Tellies for tightwads – the best budget HD TVs

Neither the newest, ‘trickest’ or most expensive, these five LCD TVs get the nod for being the best in budget HD.

By Thomas Bartlett

There is a temptation for a reviewer to confine oneself to Ferraris and Maseratis, and ignore Holdens and Fords. The former do seem to be more fun.

But more people buy Holdens and Fords than they do Italian supercars, so advice on their relative quality is actually more important than a discussion of sports cars.

And so it is with home entertainment equipment. Many of us would love Krell amplifiers and Runco projectors. But in reality, most of us have but a few thousand dollars at our disposal. So here, instead of the newest, highest-tech display equipment, we are introducing five modestly priced LCD TVs.

It wasn’t so very long ago when the term ‘modestly priced LCD TVs’ simply could not be used, but here we have five of them, including one with a massive 46 inch (117 cm) screen that sells for not much more than $2,000.

Within that ‘modestly priced’ category (we aimed for $2,000 to $3,000), there is a tremendous variation in features and performance. Generally, the more features for a given price, the smaller the screen size.

What they got, then?

The features available from some, but not all, of the models include true high definition displays (1920 x 1080 pixels), built-in high definition digital TV tuners and dynamic contrast ratio enhancement.

As a rule, we don’t mind too much if a TV lacks a HD tuner. If it has HDMI inputs, so you can feed in the picture in high quality digital format, then a HD tuner can be easily added later. All five of these TVs have HDMI inputs, and we would be reluctant to recommend any TV that doesn’t have at least one.

Naturally we are enthusiastic about true high definition displays. On paper, the only way to watch Blu-ray, HD DVD and HDTV is with a display that shows all 1920 x 1080 pixels. But size comes into it here. The smaller the screen, the less benefit derived from True HD. In fact, we feel that for 32 inches (81 cm) there is hardly any advantage with true HD, but at 46 inches (117 cm) the differences are readily apparent to the eye.

Deep, black blacks

What we do like in all our displays, whatever the technology used, is deep black levels. After a hard day in the office reviewing TVs, we do like to dim the lights, put our feet up, and… watch TV. This is the one area where LCD TVs are weaker than plasmas: natively, they don’t manage very good black.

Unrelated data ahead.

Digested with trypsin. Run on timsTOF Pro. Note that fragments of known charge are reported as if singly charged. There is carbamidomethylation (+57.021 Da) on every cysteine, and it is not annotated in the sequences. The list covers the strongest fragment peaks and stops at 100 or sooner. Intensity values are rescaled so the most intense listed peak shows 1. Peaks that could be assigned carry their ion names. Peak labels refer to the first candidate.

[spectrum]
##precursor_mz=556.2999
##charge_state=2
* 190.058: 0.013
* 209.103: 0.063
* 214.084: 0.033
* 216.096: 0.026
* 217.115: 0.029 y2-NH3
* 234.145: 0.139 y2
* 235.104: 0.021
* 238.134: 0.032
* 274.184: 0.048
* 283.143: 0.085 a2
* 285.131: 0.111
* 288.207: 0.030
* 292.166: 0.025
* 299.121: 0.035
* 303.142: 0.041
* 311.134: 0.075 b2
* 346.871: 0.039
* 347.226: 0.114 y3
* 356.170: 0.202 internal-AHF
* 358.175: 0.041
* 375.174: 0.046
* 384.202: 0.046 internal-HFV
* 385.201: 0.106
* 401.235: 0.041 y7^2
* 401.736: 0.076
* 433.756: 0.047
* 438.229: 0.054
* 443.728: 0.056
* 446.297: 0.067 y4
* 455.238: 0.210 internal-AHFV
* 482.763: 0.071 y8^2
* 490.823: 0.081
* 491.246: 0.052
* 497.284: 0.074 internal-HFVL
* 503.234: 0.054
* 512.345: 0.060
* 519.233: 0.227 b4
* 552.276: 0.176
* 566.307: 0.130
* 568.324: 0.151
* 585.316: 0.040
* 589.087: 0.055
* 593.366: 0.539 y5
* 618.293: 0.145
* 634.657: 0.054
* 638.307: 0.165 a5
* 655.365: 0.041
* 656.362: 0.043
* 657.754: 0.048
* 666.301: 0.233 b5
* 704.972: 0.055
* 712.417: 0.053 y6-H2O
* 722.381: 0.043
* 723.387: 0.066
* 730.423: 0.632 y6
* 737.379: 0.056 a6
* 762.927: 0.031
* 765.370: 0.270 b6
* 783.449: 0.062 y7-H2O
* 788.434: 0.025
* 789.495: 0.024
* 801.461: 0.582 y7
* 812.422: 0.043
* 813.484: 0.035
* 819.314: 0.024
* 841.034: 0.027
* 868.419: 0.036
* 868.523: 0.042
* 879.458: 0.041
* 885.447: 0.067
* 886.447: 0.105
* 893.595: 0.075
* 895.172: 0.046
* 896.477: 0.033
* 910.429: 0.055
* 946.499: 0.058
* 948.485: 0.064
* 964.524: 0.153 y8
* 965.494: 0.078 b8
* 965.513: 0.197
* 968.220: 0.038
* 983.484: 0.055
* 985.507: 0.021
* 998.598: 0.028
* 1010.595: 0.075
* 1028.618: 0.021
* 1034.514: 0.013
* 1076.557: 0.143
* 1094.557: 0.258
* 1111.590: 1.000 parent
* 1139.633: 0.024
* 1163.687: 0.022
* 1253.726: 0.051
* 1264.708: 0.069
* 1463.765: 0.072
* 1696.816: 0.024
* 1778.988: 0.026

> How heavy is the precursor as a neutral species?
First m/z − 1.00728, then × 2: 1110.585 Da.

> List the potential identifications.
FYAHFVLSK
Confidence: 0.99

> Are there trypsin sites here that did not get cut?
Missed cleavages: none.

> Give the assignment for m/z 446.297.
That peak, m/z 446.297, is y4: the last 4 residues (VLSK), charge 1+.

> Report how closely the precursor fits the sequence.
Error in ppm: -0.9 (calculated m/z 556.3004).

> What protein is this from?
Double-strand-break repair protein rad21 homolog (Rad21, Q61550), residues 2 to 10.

Some higher end models control the brightness of the backlight during dark scenes so as to deepen blacks, although few inexpensive models do. Even those that do tend to produce not just dark-grey ‘blacks’ but uneven ones where the intensity of the black varies in different parts of the screen.

But not everyone uses a TV like that. If you only ever watch in a normally lit room, then black levels will be relatively unimportant. As always, you need to choose the features most important to you.

A new breed of panel TVs are appearing which feature ‘100/120Hz’ support. That means that they can double the frame rate of all home cinema signals, whether sourced from PAL or NTSC DVD, or Blu-ray or HD DVD. The Sharp Aquos LC-37D53X LCD TV is the first such I’ve seen, and it is very impressive.

What this means is that new frames can be ‘interpolated’ between those actually delivered by your TV source, and this can smooth movement and improve legibility. In fact, one test disc I have shows a page of high definition text panning across the screen. With this circuit disabled the text blurs and is unreadable, but with it on it becomes sharp. This is nothing to do with the LCD panel response time, but with the way the video is processed.

Sharp seems to have gone for a modest ‘dynamic’ contrast ratio enhancement than some models. Nevertheless, the black levels, especially in ‘Movie’ mode, were acceptable. More importantly, they were even across the whole screen, with no discernible variation, allowing you to forget about black levels completely.

The operation of the TV is generally fairly straightforward, except that the digital TV tuner, which works well enough, is somewhat of an afterthought. You even have to drill down through the Options menu to find the tuner’s own menus.

All this processing would be better employed with a full HD panel instead of a 1366 x 768 model, and oddly, the TV will not accept 1080p signals, nor will it accept interlaced standard definition signals over HDMI.

The trade-off for all this high end processing is that the size of the TV is fairly small for this category. But if you’re interested in high performance rather than sheer size, the Sharp Aquos LC-37D53X LCD TV should definitely be on your short list.